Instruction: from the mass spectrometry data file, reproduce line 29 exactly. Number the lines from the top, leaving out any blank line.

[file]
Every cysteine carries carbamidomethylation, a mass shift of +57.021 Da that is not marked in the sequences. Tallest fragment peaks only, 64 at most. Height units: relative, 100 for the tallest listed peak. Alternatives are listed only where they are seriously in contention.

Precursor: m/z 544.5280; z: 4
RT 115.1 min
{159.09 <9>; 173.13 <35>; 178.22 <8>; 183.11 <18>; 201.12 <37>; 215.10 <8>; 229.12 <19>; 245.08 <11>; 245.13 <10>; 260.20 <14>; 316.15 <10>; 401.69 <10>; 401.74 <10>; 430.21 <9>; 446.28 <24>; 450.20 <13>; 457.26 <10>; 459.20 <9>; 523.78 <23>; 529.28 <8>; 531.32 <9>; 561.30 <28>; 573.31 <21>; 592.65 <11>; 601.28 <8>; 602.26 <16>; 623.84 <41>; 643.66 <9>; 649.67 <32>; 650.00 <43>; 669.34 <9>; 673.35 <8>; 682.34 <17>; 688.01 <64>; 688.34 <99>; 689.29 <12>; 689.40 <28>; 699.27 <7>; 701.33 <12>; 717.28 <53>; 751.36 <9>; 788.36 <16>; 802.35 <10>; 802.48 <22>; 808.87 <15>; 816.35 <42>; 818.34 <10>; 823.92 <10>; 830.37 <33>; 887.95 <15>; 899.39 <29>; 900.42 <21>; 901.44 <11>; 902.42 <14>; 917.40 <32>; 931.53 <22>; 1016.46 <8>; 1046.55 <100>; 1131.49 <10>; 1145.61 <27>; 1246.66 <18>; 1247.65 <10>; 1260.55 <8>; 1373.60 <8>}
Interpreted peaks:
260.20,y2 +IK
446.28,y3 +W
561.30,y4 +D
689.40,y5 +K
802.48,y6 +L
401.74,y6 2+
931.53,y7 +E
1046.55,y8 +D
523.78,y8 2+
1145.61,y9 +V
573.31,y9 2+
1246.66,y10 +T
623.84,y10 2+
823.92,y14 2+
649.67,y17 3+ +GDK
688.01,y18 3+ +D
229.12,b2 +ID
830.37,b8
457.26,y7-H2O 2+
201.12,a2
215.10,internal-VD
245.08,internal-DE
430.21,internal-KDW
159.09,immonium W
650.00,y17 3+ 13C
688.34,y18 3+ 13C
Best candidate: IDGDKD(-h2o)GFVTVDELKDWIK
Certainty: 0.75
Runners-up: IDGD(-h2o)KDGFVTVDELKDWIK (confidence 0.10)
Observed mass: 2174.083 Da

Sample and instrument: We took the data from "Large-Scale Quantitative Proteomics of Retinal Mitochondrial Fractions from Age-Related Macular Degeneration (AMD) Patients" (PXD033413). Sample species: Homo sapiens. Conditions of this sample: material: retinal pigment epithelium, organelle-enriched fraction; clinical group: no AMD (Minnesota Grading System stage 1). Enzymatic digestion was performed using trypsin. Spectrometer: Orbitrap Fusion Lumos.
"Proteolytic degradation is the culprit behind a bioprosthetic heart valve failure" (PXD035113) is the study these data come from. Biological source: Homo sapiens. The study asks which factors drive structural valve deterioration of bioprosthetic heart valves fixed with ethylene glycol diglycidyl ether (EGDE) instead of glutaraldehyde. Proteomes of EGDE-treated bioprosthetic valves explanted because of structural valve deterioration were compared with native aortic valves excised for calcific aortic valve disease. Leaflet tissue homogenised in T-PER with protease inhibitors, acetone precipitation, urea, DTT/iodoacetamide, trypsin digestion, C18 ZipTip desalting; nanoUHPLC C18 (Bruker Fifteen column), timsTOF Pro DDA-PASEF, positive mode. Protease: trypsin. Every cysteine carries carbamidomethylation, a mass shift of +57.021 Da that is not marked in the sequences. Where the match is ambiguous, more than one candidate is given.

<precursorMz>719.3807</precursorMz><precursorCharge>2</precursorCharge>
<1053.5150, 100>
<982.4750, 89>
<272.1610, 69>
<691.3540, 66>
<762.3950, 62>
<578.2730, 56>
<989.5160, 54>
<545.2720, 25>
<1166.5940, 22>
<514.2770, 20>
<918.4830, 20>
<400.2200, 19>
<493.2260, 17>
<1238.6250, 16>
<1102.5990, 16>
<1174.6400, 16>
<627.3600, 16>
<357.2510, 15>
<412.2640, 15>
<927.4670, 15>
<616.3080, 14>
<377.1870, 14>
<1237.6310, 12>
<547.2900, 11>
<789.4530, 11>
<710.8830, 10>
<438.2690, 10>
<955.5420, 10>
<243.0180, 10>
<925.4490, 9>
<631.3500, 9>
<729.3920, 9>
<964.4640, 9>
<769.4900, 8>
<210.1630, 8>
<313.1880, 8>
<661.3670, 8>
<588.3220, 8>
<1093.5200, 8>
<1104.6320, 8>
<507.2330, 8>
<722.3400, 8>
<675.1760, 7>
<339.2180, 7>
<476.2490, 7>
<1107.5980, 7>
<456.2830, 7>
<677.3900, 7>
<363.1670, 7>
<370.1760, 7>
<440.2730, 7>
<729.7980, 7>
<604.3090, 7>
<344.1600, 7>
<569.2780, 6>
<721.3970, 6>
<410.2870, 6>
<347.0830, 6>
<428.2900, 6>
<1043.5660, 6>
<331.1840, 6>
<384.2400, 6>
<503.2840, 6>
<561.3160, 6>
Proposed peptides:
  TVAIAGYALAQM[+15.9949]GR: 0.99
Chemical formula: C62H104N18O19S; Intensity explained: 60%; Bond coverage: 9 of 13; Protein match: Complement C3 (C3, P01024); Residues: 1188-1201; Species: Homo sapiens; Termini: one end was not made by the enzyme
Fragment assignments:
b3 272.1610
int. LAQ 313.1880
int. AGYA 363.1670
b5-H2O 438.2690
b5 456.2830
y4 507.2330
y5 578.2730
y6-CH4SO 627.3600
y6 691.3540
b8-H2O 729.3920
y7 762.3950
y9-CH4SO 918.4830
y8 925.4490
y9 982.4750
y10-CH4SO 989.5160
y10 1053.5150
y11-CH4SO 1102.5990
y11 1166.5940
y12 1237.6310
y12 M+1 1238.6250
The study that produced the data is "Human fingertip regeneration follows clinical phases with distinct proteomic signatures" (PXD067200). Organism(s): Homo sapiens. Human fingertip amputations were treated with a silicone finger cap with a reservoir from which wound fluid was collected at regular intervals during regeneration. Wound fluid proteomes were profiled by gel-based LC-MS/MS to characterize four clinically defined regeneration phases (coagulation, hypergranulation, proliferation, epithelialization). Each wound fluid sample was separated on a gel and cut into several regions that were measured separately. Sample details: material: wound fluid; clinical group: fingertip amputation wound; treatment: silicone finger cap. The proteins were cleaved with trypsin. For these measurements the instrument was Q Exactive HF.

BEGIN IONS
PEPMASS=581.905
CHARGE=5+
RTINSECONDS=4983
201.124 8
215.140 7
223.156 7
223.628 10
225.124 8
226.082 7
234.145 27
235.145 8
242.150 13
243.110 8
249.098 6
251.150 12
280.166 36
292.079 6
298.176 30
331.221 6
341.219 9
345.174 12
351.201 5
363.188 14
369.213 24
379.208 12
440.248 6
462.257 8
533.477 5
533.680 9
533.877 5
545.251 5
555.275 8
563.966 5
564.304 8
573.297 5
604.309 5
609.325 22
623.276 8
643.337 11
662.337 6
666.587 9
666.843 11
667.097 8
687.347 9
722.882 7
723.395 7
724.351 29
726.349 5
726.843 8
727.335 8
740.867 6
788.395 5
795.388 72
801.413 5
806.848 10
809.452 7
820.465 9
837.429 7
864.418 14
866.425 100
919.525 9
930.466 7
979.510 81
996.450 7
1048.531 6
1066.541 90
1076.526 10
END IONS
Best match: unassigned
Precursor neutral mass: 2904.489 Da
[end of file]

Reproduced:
159.09,immonium W